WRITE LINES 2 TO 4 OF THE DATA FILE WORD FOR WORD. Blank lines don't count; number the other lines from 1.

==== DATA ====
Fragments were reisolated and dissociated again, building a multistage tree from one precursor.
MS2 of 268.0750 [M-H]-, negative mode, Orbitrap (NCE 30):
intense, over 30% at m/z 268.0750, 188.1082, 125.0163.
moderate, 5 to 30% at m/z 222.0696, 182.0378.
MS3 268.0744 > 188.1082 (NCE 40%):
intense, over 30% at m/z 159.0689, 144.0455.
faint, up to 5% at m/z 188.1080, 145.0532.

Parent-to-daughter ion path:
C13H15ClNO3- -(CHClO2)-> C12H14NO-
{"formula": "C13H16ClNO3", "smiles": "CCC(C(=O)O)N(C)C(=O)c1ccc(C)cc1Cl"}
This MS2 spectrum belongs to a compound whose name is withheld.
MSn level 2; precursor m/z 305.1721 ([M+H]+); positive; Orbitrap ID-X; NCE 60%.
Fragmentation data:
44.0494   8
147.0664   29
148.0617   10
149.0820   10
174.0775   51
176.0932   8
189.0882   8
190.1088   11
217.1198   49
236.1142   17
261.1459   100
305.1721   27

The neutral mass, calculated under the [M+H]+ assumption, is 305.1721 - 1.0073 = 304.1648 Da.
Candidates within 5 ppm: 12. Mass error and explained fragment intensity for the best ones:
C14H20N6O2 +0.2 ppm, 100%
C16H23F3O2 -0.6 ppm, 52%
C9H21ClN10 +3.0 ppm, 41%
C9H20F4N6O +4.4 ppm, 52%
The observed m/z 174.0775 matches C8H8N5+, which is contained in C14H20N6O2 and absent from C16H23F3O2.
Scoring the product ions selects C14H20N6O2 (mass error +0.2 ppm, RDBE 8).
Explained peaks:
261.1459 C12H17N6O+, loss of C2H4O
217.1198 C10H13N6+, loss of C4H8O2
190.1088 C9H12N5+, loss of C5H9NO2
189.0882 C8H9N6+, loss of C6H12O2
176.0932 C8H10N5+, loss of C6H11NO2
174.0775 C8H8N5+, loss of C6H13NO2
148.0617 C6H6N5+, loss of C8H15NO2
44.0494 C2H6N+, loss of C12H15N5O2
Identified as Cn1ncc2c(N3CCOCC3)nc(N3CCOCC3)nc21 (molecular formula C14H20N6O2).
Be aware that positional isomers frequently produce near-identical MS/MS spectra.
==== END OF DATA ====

MS2 of 268.0750 [M-H]-, negative mode, Orbitrap (NCE 30):
intense, over 30% at m/z 268.0750, 188.1082, 125.0163.
moderate, 5 to 30% at m/z 222.0696, 182.0378.